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  • Writer's pictureNicole Salter

Thoughts On Anger

Updated: Dec 26, 2021

A couple of weeks ago I went to donate blood. It turned out my iron was inexplicably too low. I was advised to eat red meat, oatmeal, and leafy green vegetables like some kind of vampiric rabbit before my next appointment in 84 days. But the afternoon wasn't a complete waste, because the woman in line ahead of me approached me and said,

"I think you used to be my neighbour."

Of course, we're all still wearing masks in Toronto, so I had absolutely no idea who she was. It turned out I had grown up next door to her and even babysat her baby. How she could recognize me from three inches of forehead and eyes when she looked like a complete stranger to me, is a mystery. Squinting at her through my fogged-up glasses, I was happy to see her, but I felt a simultaneous flood of shame. How could she even still want to talk to me; hadn't she heard the screams of rage issuing from that house? Hadn't I given her the cold shoulder myself, out of shame and embarrassment?

She asked a question that took me by such surprise that I giggled: "And how is your mother?"

I explained that I didn't know, because we had been estranged for the past ten years. "Your relationship was sometimes...fraught," she said diplomatically. "That this continued to adulthood is just really sad for both of you."

Now, we are in Toronto; it is only right that she was polite and hesitant, and that I giggled, though there is really nothing funny about being estranged from your mother for over a decade. It was just the best two adults reconnecting after many years in a blood bank could do. I thought about the word 'fraught' and how it's a very bland descriptor for our relationship, which I would have described as outright rageful.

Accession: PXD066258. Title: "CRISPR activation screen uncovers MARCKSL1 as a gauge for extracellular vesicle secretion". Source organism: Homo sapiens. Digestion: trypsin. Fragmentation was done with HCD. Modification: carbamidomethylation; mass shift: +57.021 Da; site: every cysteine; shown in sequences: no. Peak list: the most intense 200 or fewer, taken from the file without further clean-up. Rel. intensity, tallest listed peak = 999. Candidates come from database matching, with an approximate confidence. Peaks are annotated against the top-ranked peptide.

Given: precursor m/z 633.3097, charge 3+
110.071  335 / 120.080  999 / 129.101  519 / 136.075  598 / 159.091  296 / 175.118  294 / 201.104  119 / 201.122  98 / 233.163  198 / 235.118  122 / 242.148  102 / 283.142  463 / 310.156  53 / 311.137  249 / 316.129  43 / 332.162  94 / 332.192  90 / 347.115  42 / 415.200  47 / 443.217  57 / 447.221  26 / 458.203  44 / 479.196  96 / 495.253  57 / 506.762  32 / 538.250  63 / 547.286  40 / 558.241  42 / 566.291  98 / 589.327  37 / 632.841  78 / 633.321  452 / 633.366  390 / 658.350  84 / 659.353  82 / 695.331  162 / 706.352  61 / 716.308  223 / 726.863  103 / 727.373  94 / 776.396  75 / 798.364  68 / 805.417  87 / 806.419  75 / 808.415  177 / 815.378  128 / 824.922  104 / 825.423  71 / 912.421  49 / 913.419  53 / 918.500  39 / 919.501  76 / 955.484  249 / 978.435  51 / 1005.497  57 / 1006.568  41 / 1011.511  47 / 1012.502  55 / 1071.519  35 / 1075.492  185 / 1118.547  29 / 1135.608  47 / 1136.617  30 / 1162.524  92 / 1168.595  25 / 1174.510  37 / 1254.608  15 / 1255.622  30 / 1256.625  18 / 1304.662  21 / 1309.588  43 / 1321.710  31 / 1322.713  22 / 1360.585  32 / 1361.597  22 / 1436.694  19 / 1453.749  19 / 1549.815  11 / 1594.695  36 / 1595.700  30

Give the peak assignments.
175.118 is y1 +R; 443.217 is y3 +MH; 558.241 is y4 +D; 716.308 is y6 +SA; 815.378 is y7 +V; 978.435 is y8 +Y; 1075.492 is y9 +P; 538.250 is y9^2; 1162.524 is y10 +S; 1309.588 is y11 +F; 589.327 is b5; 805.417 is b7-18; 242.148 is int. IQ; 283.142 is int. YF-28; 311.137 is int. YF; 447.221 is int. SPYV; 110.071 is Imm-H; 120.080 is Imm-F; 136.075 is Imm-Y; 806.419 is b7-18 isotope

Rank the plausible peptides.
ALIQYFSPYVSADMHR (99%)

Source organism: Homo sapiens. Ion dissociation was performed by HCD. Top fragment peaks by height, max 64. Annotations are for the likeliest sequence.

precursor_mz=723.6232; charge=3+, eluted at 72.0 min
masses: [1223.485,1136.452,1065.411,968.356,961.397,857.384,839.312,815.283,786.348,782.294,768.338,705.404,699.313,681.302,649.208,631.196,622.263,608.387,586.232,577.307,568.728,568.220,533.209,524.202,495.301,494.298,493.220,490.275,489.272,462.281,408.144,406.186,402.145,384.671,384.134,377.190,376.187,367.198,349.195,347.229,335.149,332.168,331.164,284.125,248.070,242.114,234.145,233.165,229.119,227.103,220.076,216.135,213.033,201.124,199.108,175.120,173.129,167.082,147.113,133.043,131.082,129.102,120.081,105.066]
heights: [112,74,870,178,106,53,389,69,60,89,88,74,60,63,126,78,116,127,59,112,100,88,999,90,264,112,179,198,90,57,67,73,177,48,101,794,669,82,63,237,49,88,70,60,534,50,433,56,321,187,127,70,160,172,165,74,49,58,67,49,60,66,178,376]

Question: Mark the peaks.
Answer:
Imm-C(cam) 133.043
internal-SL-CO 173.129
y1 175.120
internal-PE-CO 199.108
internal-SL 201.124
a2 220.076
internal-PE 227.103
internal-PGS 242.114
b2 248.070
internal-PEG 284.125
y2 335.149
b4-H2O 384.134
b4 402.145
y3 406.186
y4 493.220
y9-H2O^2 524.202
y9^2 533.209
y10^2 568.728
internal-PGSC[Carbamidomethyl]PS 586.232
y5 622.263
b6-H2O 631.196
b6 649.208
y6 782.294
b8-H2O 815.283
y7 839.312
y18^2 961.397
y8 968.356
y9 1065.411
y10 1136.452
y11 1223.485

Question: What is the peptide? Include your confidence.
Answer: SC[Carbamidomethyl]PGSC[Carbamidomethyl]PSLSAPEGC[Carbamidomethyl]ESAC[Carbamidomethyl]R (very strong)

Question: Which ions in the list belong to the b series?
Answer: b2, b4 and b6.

Woman screaming
My life at home with my mother was one constant scream

The brief exchange left me questioning the intensity of the relationship I'd had with my mother during the 16 years I lived under her roof. I was able to speak about her with surprising neutrality, and even to feel my former neighbour's regret that we still haven't reconciled. The lack of bitterness was a little alarming; was I telling myself that things really hadn't been that bad?

Nope. And how do I know? Because the shame was still there. The shame for being such an angry little girl that not only the next door neighbour, but probably half the street, could have heard me scream. The shame for not being in control of my emotions and for not being able to change my circumstances. The shame for not comporting myself according to social standards, when I was still a child.

What happened to that angry little girl? I guess she grew up. But she still struggles with anger - not at her mother, but at all sorts of other things that probably have their roots in the messages she received and internalized as a child, and the ways she has continued to suppress and exile anger as an adult because it is perceived as an ugly, unfeminine, unacceptable emotion.

My question for you is: How are you dealing with anger today, as an adult? How are you releasing anger appropriately? Are you giving yourself permission to feel anger, or even admit that it's part of your emotional makeup? How are your "fraught" relationships holding up now?

No one wants to admit to anger. In twelve-step fellowships, it is called resentment, and it's considered more than a weakness; it's a cardinal sin. Nevertheless, anger remains a persistent emotion, one of the most aggressive messengers that let us know something within us needs to be addressed. Repressing anger may be, to some degree, necessary to functioning successfully in society. But where is the line? Is it ever okay to express anger?

Let me know what you're doing about anger, because I need to know. And as always, stay curious about your emotions - all of them.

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